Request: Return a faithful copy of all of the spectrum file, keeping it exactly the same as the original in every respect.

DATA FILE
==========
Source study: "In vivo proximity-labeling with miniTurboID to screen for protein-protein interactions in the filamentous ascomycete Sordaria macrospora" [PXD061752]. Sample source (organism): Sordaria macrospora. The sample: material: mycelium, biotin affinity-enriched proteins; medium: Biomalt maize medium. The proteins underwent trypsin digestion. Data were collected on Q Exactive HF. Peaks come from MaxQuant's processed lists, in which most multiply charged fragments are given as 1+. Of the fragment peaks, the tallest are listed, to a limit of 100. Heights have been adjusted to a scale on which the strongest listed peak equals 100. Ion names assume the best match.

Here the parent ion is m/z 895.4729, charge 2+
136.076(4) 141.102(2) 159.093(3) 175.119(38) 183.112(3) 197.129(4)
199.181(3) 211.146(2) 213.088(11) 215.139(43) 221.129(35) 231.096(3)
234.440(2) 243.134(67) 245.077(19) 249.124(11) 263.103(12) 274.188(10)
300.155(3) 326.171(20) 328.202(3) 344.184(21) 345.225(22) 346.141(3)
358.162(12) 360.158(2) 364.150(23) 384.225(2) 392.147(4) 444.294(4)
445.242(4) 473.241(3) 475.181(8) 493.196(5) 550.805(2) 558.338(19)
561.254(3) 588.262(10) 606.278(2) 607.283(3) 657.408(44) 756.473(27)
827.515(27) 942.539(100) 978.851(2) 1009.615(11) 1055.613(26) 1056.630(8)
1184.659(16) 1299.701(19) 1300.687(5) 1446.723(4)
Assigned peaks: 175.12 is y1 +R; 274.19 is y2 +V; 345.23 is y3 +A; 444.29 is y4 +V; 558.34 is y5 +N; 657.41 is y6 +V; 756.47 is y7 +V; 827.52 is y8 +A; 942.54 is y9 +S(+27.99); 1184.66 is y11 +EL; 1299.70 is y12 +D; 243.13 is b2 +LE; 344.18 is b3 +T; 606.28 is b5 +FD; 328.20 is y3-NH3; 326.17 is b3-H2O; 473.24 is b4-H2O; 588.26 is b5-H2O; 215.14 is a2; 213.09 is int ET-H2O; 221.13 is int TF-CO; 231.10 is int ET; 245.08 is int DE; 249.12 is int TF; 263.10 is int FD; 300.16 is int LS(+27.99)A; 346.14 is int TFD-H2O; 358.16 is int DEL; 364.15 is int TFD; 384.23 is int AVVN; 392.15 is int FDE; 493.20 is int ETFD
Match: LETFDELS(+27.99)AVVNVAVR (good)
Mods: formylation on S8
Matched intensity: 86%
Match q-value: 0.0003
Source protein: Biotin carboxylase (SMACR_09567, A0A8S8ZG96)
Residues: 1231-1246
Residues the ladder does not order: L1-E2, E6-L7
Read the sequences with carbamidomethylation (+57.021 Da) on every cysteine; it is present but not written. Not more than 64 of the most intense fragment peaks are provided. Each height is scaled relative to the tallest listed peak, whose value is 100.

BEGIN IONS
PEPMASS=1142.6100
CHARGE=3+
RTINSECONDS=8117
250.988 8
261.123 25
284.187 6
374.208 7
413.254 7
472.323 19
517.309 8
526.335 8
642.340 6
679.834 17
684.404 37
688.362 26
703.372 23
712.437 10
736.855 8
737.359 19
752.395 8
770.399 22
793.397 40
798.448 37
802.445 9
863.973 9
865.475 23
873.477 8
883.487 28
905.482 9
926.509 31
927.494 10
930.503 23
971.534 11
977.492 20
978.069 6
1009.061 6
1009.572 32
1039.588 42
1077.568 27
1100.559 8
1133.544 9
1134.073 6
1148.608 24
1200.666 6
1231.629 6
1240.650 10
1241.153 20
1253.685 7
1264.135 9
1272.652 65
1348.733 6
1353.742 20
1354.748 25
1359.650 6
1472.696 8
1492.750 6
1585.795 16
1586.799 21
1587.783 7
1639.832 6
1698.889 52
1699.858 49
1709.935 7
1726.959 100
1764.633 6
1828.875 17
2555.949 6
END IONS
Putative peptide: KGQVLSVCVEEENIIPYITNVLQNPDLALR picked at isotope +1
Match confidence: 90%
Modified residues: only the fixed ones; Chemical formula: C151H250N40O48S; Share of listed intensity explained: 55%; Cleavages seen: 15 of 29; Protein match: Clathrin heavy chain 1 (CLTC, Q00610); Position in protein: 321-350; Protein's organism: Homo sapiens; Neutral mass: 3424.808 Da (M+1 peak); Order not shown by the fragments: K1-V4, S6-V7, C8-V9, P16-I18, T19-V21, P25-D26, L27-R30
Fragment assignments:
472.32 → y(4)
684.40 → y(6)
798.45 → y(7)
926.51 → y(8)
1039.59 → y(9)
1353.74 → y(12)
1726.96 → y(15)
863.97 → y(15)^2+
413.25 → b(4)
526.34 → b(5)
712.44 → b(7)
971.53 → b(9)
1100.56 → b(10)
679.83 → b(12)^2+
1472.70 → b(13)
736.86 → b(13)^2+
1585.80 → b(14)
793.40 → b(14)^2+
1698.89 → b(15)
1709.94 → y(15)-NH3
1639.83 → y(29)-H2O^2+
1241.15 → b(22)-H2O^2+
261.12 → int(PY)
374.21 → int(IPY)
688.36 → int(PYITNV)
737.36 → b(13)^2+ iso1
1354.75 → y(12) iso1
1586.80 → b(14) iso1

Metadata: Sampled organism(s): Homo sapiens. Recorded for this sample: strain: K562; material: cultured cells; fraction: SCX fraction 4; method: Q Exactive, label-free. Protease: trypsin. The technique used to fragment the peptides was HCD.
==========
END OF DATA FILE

Source study: "In vivo proximity-labeling with miniTurboID to screen for protein-protein interactions in the filamentous ascomycete Sordaria macrospora" [PXD061752]. Sample source (organism): Sordaria macrospora. The sample: material: mycelium, biotin affinity-enriched proteins; medium: Biomalt maize medium. The proteins underwent trypsin digestion. Data were collected on Q Exactive HF. Peaks come from MaxQuant's processed lists, in which most multiply charged fragments are given as 1+. Of the fragment peaks, the tallest are listed, to a limit of 100. Heights have been adjusted to a scale on which the strongest listed peak equals 100. Ion names assume the best match.

Here the parent ion is m/z 895.4729, charge 2+
136.076(4) 141.102(2) 159.093(3) 175.119(38) 183.112(3) 197.129(4)
199.181(3) 211.146(2) 213.088(11) 215.139(43) 221.129(35) 231.096(3)
234.440(2) 243.134(67) 245.077(19) 249.124(11) 263.103(12) 274.188(10)
300.155(3) 326.171(20) 328.202(3) 344.184(21) 345.225(22) 346.141(3)
358.162(12) 360.158(2) 364.150(23) 384.225(2) 392.147(4) 444.294(4)
445.242(4) 473.241(3) 475.181(8) 493.196(5) 550.805(2) 558.338(19)
561.254(3) 588.262(10) 606.278(2) 607.283(3) 657.408(44) 756.473(27)
827.515(27) 942.539(100) 978.851(2) 1009.615(11) 1055.613(26) 1056.630(8)
1184.659(16) 1299.701(19) 1300.687(5) 1446.723(4)
Assigned peaks: 175.12 is y1 +R; 274.19 is y2 +V; 345.23 is y3 +A; 444.29 is y4 +V; 558.34 is y5 +N; 657.41 is y6 +V; 756.47 is y7 +V; 827.52 is y8 +A; 942.54 is y9 +S(+27.99); 1184.66 is y11 +EL; 1299.70 is y12 +D; 243.13 is b2 +LE; 344.18 is b3 +T; 606.28 is b5 +FD; 328.20 is y3-NH3; 326.17 is b3-H2O; 473.24 is b4-H2O; 588.26 is b5-H2O; 215.14 is a2; 213.09 is int ET-H2O; 221.13 is int TF-CO; 231.10 is int ET; 245.08 is int DE; 249.12 is int TF; 263.10 is int FD; 300.16 is int LS(+27.99)A; 346.14 is int TFD-H2O; 358.16 is int DEL; 364.15 is int TFD; 384.23 is int AVVN; 392.15 is int FDE; 493.20 is int ETFD
Match: LETFDELS(+27.99)AVVNVAVR (good)
Mods: formylation on S8
Matched intensity: 86%
Match q-value: 0.0003
Source protein: Biotin carboxylase (SMACR_09567, A0A8S8ZG96)
Residues: 1231-1246
Residues the ladder does not order: L1-E2, E6-L7
Read the sequences with carbamidomethylation (+57.021 Da) on every cysteine; it is present but not written. Not more than 64 of the most intense fragment peaks are provided. Each height is scaled relative to the tallest listed peak, whose value is 100.

BEGIN IONS
PEPMASS=1142.6100
CHARGE=3+
RTINSECONDS=8117
250.988 8
261.123 25
284.187 6
374.208 7
413.254 7
472.323 19
517.309 8
526.335 8
642.340 6
679.834 17
684.404 37
688.362 26
703.372 23
712.437 10
736.855 8
737.359 19
752.395 8
770.399 22
793.397 40
798.448 37
802.445 9
863.973 9
865.475 23
873.477 8
883.487 28
905.482 9
926.509 31
927.494 10
930.503 23
971.534 11
977.492 20
978.069 6
1009.061 6
1009.572 32
1039.588 42
1077.568 27
1100.559 8
1133.544 9
1134.073 6
1148.608 24
1200.666 6
1231.629 6
1240.650 10
1241.153 20
1253.685 7
1264.135 9
1272.652 65
1348.733 6
1353.742 20
1354.748 25
1359.650 6
1472.696 8
1492.750 6
1585.795 16
1586.799 21
1587.783 7
1639.832 6
1698.889 52
1699.858 49
1709.935 7
1726.959 100
1764.633 6
1828.875 17
2555.949 6
END IONS
Putative peptide: KGQVLSVCVEEENIIPYITNVLQNPDLALR picked at isotope +1
Match confidence: 90%
Modified residues: only the fixed ones; Chemical formula: C151H250N40O48S; Share of listed intensity explained: 55%; Cleavages seen: 15 of 29; Protein match: Clathrin heavy chain 1 (CLTC, Q00610); Position in protein: 321-350; Protein's organism: Homo sapiens; Neutral mass: 3424.808 Da (M+1 peak); Order not shown by the fragments: K1-V4, S6-V7, C8-V9, P16-I18, T19-V21, P25-D26, L27-R30
Fragment assignments:
472.32 → y(4)
684.40 → y(6)
798.45 → y(7)
926.51 → y(8)
1039.59 → y(9)
1353.74 → y(12)
1726.96 → y(15)
863.97 → y(15)^2+
413.25 → b(4)
526.34 → b(5)
712.44 → b(7)
971.53 → b(9)
1100.56 → b(10)
679.83 → b(12)^2+
1472.70 → b(13)
736.86 → b(13)^2+
1585.80 → b(14)
793.40 → b(14)^2+
1698.89 → b(15)
1709.94 → y(15)-NH3
1639.83 → y(29)-H2O^2+
1241.15 → b(22)-H2O^2+
261.12 → int(PY)
374.21 → int(IPY)
688.36 → int(PYITNV)
737.36 → b(13)^2+ iso1
1354.75 → y(12) iso1
1586.80 → b(14) iso1

Metadata: Sampled organism(s): Homo sapiens. Recorded for this sample: strain: K562; material: cultured cells; fraction: SCX fraction 4; method: Q Exactive, label-free. Protease: trypsin. The technique used to fragment the peptides was HCD.